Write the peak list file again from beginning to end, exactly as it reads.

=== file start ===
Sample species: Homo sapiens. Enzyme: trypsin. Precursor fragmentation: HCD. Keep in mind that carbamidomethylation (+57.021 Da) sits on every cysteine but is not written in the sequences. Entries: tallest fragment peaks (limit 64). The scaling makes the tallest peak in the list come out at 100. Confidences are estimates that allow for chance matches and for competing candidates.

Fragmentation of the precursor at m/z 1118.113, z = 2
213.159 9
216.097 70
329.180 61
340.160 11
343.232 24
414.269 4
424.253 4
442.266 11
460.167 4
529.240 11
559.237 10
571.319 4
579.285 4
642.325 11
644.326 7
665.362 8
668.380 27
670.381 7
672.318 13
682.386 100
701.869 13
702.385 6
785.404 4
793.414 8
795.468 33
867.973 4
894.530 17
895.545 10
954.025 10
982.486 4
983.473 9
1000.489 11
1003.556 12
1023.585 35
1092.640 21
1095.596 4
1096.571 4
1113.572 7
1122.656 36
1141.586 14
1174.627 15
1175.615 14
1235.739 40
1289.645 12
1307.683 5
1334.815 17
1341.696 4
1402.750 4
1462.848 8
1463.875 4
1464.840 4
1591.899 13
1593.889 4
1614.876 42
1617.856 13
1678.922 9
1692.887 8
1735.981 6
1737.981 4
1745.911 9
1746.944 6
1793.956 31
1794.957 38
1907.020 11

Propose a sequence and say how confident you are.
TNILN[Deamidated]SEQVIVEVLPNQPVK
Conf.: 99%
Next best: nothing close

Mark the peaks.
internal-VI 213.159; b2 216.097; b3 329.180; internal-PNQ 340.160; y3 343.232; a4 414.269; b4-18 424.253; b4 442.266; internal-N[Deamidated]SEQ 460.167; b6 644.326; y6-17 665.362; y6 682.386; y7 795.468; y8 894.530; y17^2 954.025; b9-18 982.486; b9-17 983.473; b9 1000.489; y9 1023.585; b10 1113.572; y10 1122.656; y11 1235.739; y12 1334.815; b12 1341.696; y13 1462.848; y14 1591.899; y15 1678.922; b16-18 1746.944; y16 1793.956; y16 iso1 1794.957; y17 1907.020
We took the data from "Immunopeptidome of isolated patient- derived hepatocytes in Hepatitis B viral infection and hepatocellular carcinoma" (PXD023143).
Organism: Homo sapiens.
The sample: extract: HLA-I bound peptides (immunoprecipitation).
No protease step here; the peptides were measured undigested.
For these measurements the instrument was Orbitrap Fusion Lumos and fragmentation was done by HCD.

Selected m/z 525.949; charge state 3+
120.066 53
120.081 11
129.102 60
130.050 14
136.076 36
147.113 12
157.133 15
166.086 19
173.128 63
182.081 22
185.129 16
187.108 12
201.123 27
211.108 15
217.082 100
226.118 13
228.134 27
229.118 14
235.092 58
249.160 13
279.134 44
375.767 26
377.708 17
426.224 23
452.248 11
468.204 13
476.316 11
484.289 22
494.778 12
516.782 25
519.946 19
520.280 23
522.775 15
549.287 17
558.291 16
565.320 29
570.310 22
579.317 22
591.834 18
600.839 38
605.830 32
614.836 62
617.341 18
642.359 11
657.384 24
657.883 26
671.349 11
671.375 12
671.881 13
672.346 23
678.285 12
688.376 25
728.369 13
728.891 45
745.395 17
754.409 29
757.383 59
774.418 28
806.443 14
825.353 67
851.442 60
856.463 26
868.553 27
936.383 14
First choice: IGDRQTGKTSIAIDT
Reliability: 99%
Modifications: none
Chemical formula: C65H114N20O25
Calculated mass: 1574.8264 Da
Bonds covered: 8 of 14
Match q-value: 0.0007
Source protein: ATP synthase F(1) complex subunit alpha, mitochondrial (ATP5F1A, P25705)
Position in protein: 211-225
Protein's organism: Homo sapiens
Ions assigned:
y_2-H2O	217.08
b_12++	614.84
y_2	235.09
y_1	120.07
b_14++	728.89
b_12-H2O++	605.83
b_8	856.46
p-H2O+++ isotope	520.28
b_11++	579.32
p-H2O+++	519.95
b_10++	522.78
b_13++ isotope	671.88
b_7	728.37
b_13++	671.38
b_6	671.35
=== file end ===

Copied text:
Sample species: Homo sapiens. Enzyme: trypsin. Precursor fragmentation: HCD. Keep in mind that carbamidomethylation (+57.021 Da) sits on every cysteine but is not written in the sequences. Entries: tallest fragment peaks (limit 64). The scaling makes the tallest peak in the list come out at 100. Confidences are estimates that allow for chance matches and for competing candidates.

Fragmentation of the precursor at m/z 1118.113, z = 2
213.159 9
216.097 70
329.180 61
340.160 11
343.232 24
414.269 4
424.253 4
442.266 11
460.167 4
529.240 11
559.237 10
571.319 4
579.285 4
642.325 11
644.326 7
665.362 8
668.380 27
670.381 7
672.318 13
682.386 100
701.869 13
702.385 6
785.404 4
793.414 8
795.468 33
867.973 4
894.530 17
895.545 10
954.025 10
982.486 4
983.473 9
1000.489 11
1003.556 12
1023.585 35
1092.640 21
1095.596 4
1096.571 4
1113.572 7
1122.656 36
1141.586 14
1174.627 15
1175.615 14
1235.739 40
1289.645 12
1307.683 5
1334.815 17
1341.696 4
1402.750 4
1462.848 8
1463.875 4
1464.840 4
1591.899 13
1593.889 4
1614.876 42
1617.856 13
1678.922 9
1692.887 8
1735.981 6
1737.981 4
1745.911 9
1746.944 6
1793.956 31
1794.957 38
1907.020 11

Propose a sequence and say how confident you are.
TNILN[Deamidated]SEQVIVEVLPNQPVK
Conf.: 99%
Next best: nothing close

Mark the peaks.
internal-VI 213.159; b2 216.097; b3 329.180; internal-PNQ 340.160; y3 343.232; a4 414.269; b4-18 424.253; b4 442.266; internal-N[Deamidated]SEQ 460.167; b6 644.326; y6-17 665.362; y6 682.386; y7 795.468; y8 894.530; y17^2 954.025; b9-18 982.486; b9-17 983.473; b9 1000.489; y9 1023.585; b10 1113.572; y10 1122.656; y11 1235.739; y12 1334.815; b12 1341.696; y13 1462.848; y14 1591.899; y15 1678.922; b16-18 1746.944; y16 1793.956; y16 iso1 1794.957; y17 1907.020
We took the data from "Immunopeptidome of isolated patient- derived hepatocytes in Hepatitis B viral infection and hepatocellular carcinoma" (PXD023143).
Organism: Homo sapiens.
The sample: extract: HLA-I bound peptides (immunoprecipitation).
No protease step here; the peptides were measured undigested.
For these measurements the instrument was Orbitrap Fusion Lumos and fragmentation was done by HCD.

Selected m/z 525.949; charge state 3+
120.066 53
120.081 11
129.102 60
130.050 14
136.076 36
147.113 12
157.133 15
166.086 19
173.128 63
182.081 22
185.129 16
187.108 12
201.123 27
211.108 15
217.082 100
226.118 13
228.134 27
229.118 14
235.092 58
249.160 13
279.134 44
375.767 26
377.708 17
426.224 23
452.248 11
468.204 13
476.316 11
484.289 22
494.778 12
516.782 25
519.946 19
520.280 23
522.775 15
549.287 17
558.291 16
565.320 29
570.310 22
579.317 22
591.834 18
600.839 38
605.830 32
614.836 62
617.341 18
642.359 11
657.384 24
657.883 26
671.349 11
671.375 12
671.881 13
672.346 23
678.285 12
688.376 25
728.369 13
728.891 45
745.395 17
754.409 29
757.383 59
774.418 28
806.443 14
825.353 67
851.442 60
856.463 26
868.553 27
936.383 14
First choice: IGDRQTGKTSIAIDT
Reliability: 99%
Modifications: none
Chemical formula: C65H114N20O25
Calculated mass: 1574.8264 Da
Bonds covered: 8 of 14
Match q-value: 0.0007
Source protein: ATP synthase F(1) complex subunit alpha, mitochondrial (ATP5F1A, P25705)
Position in protein: 211-225
Protein's organism: Homo sapiens
Ions assigned:
y_2-H2O	217.08
b_12++	614.84
y_2	235.09
y_1	120.07
b_14++	728.89
b_12-H2O++	605.83
b_8	856.46
p-H2O+++ isotope	520.28
b_11++	579.32
p-H2O+++	519.95
b_10++	522.78
b_13++ isotope	671.88
b_7	728.37
b_13++	671.38
b_6	671.35